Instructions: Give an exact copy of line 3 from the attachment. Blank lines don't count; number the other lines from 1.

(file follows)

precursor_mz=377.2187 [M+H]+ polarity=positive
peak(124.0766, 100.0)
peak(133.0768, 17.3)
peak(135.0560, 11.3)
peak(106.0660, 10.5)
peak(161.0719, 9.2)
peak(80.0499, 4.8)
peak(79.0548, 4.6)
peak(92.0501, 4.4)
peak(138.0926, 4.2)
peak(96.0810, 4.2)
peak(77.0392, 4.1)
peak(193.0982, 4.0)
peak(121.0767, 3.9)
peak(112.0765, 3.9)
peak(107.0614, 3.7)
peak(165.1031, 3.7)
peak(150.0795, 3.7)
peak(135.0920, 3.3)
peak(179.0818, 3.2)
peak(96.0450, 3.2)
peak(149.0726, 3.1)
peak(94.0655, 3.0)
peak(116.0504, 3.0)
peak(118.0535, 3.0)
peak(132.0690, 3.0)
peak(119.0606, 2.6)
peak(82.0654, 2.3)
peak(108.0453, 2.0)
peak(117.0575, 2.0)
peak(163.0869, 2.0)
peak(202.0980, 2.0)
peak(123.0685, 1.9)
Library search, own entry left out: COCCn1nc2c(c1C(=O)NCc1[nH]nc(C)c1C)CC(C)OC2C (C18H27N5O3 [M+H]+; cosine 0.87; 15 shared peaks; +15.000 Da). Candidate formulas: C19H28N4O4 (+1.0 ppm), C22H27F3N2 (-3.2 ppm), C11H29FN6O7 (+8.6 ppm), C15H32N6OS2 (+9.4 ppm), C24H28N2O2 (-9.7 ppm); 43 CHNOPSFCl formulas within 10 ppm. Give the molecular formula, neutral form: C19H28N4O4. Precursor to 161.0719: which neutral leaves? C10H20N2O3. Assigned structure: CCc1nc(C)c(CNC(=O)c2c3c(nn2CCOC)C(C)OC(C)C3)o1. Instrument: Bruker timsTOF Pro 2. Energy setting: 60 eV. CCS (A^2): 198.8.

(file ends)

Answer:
peak(133.0768, 17.3)